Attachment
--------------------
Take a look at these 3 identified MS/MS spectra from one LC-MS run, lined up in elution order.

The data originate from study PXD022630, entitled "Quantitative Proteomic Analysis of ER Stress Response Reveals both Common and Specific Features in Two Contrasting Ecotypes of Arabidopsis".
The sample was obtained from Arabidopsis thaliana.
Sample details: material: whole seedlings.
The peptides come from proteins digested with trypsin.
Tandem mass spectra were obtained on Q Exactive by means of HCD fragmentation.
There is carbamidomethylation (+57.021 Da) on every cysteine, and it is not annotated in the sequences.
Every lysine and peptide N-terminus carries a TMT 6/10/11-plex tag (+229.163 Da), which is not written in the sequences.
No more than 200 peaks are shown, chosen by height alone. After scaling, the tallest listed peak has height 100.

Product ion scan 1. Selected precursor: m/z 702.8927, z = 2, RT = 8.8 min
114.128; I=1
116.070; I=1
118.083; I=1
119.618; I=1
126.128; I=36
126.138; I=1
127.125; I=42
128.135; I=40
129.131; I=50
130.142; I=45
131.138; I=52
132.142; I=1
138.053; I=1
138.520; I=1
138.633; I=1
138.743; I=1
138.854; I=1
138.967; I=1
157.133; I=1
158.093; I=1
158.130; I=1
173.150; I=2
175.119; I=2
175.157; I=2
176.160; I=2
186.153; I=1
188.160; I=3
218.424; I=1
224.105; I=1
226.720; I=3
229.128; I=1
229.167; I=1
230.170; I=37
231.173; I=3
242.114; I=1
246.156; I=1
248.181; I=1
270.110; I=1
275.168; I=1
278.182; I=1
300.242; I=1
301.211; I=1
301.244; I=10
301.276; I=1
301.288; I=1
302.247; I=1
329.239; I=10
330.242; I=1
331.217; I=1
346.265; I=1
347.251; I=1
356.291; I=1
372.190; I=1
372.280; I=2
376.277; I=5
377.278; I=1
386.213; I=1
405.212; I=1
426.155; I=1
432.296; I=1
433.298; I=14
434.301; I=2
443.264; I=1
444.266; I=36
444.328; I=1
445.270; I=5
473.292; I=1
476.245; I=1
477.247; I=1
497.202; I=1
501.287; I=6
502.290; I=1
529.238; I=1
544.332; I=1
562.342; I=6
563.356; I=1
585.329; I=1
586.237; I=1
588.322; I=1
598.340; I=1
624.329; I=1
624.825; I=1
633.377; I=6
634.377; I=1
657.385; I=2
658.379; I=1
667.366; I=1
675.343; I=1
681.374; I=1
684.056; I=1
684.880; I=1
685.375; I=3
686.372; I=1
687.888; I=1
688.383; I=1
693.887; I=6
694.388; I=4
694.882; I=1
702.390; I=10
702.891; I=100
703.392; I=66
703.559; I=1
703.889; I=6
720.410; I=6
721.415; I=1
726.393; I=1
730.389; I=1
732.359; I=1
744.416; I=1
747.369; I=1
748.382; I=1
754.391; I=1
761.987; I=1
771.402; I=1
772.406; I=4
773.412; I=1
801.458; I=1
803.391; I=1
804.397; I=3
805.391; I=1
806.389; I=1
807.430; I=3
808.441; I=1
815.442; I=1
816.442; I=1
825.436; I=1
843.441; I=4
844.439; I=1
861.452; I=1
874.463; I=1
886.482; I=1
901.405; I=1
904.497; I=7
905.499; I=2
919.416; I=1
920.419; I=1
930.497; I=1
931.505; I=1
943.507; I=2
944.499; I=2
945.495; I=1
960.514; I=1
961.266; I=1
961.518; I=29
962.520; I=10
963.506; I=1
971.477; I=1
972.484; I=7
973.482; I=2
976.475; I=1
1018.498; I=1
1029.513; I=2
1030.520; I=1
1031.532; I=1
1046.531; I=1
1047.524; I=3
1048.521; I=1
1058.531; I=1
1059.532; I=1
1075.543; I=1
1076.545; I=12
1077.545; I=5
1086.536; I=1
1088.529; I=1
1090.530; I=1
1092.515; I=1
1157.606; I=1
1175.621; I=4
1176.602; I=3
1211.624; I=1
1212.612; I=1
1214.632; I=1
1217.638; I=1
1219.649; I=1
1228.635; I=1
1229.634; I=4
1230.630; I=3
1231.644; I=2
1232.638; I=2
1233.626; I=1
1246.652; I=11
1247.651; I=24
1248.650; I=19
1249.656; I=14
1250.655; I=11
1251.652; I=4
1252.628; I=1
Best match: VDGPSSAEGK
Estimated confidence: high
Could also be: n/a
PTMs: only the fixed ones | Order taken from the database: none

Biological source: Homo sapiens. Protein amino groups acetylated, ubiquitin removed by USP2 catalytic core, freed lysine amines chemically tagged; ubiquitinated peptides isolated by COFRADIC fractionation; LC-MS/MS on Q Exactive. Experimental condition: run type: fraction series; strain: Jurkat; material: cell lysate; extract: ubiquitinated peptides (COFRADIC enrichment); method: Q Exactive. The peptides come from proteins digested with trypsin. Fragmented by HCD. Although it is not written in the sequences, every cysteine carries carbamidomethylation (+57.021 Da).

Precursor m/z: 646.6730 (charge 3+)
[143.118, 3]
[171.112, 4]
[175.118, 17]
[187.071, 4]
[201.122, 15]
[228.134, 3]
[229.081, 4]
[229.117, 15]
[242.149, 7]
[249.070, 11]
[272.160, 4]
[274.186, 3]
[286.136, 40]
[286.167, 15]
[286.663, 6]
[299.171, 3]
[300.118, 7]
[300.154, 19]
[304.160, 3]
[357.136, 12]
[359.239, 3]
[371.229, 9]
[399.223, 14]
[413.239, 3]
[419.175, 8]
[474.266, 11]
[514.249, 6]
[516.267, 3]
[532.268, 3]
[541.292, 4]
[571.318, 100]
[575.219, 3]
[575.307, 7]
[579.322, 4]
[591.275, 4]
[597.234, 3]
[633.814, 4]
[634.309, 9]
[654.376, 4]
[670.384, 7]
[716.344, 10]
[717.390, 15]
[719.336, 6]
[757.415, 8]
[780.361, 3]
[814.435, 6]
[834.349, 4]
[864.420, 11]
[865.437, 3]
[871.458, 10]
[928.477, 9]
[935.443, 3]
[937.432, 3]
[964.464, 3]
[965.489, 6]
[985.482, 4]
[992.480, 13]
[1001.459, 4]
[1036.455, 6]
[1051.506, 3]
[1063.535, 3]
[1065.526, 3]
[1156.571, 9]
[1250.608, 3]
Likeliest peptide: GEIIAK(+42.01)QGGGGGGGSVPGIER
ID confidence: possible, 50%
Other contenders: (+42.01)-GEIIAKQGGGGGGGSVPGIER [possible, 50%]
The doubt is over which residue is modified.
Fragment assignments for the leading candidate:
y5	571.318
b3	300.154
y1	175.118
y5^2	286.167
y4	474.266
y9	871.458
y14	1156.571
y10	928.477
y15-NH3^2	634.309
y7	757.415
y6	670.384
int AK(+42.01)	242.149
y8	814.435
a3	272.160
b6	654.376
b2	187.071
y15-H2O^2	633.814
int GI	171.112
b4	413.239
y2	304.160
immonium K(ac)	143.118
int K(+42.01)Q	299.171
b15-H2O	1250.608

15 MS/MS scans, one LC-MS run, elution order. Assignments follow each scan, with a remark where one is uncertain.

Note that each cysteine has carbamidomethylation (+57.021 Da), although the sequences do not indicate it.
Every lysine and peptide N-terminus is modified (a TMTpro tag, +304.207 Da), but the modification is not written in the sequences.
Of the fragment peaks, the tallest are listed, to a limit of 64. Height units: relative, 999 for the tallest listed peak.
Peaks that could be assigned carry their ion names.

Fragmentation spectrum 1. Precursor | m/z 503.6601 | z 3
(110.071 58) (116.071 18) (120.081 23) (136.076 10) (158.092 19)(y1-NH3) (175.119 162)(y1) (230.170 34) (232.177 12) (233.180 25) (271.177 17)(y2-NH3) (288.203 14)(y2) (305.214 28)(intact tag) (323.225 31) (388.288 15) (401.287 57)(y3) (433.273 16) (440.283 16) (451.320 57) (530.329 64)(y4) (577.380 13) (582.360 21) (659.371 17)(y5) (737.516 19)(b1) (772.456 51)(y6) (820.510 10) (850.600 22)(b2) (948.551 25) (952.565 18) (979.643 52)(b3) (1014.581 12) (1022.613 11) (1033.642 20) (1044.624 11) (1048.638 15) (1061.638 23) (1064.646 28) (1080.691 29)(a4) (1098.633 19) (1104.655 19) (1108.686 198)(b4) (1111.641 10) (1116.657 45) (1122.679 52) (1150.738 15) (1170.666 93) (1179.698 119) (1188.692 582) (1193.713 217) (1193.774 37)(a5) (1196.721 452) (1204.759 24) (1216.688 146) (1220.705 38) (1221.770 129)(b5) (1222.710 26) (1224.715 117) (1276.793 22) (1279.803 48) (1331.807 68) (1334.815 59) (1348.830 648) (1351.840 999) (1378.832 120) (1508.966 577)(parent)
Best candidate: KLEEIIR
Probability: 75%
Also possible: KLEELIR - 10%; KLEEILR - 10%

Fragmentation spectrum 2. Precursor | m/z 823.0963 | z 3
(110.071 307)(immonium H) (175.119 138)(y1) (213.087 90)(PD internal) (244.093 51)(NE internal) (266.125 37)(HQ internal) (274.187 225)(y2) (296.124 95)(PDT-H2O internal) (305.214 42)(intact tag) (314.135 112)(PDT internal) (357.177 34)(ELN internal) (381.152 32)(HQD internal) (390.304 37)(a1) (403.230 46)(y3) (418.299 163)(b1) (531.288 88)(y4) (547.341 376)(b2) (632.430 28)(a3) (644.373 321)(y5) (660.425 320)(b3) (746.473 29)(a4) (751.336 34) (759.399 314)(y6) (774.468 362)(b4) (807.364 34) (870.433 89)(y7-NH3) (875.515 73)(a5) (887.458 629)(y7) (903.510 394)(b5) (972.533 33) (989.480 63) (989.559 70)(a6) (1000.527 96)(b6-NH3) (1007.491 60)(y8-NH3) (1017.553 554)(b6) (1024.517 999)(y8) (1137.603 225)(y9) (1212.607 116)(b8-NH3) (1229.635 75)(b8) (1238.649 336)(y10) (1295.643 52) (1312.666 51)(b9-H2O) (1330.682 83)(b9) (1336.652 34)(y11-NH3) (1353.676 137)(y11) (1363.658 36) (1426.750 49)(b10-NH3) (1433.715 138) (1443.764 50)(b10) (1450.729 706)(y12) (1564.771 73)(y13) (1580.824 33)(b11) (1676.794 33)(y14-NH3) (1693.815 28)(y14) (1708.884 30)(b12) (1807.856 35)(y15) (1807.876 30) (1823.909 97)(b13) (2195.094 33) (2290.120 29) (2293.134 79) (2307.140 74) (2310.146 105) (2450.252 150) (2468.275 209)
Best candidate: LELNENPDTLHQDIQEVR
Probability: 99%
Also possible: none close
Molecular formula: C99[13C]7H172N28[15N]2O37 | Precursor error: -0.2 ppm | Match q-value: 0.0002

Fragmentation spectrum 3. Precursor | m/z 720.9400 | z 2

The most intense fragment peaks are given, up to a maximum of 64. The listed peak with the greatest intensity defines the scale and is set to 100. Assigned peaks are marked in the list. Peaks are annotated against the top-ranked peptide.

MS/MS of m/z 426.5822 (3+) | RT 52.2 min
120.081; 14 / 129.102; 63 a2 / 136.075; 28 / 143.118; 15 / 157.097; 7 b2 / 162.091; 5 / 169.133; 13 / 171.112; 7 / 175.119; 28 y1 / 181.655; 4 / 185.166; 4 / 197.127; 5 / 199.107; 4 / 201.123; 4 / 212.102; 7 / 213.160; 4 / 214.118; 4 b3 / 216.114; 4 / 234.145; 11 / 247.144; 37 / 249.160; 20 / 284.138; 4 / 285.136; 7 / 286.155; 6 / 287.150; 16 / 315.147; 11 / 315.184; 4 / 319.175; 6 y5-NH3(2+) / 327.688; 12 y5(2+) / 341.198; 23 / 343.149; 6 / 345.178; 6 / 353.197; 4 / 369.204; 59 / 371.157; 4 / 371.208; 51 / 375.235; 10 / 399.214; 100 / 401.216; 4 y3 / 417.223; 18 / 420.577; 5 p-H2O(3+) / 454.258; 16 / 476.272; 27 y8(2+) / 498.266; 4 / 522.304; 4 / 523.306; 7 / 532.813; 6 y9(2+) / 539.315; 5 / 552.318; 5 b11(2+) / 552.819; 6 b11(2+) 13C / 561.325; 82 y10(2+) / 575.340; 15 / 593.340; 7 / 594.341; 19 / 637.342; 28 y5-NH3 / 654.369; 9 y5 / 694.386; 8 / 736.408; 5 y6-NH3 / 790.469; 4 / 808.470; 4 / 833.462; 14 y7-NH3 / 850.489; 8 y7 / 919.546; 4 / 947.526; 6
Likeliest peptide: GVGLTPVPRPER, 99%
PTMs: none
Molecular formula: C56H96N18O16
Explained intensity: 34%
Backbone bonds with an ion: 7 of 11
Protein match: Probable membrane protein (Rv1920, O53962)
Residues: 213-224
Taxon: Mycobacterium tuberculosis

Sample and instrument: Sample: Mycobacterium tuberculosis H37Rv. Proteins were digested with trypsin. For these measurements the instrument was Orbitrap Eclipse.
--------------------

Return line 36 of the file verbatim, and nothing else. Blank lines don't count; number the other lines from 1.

186.153; I=1